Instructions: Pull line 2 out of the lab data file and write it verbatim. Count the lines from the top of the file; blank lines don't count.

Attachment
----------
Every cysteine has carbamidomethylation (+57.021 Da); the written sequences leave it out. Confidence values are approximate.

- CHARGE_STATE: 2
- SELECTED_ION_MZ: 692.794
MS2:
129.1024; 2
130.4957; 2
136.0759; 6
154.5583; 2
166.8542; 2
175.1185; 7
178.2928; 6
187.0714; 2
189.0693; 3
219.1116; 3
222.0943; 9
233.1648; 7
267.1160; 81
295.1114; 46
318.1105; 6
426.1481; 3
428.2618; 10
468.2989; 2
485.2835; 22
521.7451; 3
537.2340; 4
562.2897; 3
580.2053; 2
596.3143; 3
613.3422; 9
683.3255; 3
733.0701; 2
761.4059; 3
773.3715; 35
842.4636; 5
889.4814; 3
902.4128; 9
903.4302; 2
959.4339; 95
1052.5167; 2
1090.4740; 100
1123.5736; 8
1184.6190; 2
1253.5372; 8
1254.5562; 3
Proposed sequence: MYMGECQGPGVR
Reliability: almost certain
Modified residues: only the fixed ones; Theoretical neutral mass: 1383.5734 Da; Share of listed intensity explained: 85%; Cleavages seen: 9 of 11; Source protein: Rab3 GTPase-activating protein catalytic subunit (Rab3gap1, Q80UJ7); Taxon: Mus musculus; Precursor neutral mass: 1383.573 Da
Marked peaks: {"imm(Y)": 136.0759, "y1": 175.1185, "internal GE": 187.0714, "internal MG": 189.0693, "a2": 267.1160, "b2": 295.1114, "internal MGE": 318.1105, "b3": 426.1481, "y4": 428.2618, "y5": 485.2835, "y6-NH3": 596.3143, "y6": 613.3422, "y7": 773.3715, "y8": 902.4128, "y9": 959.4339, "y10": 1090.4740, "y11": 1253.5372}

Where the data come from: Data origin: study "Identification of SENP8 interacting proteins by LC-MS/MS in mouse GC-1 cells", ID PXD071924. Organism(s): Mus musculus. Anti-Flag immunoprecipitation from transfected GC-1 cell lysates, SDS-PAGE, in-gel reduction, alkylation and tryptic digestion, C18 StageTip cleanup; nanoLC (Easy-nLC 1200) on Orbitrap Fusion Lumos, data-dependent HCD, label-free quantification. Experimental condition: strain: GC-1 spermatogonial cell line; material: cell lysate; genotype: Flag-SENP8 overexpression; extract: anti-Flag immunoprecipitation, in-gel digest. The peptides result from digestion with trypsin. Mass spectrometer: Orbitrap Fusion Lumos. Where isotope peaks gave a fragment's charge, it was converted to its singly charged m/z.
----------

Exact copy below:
- CHARGE_STATE: 2